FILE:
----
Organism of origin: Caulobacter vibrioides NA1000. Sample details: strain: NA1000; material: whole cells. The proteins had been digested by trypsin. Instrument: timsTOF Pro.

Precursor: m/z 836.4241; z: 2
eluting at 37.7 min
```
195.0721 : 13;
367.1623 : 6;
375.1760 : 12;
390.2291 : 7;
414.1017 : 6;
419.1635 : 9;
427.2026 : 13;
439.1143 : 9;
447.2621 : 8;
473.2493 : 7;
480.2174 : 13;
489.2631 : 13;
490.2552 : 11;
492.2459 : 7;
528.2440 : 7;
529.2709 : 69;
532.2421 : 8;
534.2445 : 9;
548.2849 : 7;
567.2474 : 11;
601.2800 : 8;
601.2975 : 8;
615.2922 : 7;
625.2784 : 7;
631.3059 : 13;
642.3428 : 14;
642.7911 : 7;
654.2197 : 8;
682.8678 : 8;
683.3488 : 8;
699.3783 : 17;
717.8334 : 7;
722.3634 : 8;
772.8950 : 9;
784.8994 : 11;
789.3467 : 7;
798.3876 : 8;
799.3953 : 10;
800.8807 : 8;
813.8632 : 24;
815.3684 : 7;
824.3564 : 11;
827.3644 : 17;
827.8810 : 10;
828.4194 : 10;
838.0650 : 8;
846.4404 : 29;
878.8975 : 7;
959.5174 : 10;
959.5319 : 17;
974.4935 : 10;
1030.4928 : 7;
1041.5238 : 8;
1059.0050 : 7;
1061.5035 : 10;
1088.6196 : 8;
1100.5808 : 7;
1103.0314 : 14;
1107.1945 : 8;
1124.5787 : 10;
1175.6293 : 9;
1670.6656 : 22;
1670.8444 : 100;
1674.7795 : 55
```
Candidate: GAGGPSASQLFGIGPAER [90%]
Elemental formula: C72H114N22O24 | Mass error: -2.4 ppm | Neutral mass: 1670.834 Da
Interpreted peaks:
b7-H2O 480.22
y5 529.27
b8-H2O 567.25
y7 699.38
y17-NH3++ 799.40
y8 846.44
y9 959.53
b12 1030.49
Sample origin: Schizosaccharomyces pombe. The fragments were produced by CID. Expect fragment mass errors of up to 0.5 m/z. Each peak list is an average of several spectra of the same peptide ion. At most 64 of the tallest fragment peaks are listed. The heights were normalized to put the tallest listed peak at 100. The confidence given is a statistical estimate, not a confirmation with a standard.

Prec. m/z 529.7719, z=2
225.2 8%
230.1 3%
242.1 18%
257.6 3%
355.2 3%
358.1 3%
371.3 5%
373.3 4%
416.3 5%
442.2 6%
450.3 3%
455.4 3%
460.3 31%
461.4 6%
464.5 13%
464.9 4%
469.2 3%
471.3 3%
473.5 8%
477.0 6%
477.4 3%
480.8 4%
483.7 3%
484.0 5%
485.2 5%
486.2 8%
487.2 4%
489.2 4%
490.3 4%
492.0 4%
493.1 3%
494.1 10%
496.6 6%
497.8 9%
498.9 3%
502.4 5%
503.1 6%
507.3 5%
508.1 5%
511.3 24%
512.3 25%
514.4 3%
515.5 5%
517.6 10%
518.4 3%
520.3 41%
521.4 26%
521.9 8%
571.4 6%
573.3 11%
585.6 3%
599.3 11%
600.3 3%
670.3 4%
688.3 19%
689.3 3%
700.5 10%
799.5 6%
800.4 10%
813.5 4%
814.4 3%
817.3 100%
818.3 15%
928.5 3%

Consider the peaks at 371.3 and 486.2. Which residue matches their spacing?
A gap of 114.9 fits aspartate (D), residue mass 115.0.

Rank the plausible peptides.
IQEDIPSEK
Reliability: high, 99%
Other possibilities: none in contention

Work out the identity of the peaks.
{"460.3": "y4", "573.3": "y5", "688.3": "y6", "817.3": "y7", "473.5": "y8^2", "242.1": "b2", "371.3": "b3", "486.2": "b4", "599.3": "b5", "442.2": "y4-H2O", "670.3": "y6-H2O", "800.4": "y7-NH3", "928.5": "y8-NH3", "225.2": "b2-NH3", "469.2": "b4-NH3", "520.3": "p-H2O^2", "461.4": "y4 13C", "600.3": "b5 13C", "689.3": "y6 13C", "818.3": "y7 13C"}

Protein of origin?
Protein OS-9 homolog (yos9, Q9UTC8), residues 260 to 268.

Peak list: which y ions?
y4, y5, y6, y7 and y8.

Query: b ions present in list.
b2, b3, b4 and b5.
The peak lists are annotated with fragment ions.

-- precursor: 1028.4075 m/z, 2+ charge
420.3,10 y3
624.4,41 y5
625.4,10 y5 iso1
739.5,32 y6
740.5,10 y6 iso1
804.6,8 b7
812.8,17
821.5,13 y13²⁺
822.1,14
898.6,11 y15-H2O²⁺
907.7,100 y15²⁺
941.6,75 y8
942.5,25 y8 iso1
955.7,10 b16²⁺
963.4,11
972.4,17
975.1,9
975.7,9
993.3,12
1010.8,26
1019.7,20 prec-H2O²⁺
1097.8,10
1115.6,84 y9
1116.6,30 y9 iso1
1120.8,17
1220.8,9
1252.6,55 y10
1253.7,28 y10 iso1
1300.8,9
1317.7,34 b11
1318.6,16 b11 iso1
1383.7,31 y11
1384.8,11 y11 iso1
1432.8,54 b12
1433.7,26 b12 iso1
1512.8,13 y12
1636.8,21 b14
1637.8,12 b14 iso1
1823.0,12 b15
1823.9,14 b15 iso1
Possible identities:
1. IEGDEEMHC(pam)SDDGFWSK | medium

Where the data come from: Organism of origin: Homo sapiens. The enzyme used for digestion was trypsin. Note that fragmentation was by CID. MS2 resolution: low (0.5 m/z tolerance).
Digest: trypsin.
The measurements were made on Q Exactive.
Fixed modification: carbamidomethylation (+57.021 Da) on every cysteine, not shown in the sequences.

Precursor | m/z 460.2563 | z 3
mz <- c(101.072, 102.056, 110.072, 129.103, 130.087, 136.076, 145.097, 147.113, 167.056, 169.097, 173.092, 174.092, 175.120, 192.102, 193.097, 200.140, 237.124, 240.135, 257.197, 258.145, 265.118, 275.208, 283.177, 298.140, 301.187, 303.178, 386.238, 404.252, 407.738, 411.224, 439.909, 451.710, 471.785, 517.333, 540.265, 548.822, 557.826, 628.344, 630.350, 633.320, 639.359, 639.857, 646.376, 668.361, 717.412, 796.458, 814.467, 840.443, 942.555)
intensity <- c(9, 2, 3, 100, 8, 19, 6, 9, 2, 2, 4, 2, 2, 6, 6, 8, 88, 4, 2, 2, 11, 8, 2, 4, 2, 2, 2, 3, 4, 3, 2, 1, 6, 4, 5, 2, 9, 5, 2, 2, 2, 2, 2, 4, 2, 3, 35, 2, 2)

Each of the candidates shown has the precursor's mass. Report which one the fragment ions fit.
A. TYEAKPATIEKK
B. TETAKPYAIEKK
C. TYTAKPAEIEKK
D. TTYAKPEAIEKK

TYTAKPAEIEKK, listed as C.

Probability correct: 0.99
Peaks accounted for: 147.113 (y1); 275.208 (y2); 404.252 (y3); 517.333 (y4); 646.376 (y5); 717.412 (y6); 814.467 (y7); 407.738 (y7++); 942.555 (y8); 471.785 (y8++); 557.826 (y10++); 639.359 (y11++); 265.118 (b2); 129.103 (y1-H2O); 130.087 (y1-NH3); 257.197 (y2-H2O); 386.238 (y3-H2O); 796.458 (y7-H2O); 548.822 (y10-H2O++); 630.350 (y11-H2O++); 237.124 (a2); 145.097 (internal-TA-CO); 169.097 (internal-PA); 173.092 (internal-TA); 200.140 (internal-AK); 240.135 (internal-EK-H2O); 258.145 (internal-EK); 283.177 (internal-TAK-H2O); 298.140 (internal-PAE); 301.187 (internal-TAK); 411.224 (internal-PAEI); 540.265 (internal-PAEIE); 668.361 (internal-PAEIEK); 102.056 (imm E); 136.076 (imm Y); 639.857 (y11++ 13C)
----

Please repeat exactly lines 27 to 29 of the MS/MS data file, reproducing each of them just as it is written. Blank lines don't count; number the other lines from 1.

615.2922 : 7;
625.2784 : 7;
631.3059 : 13;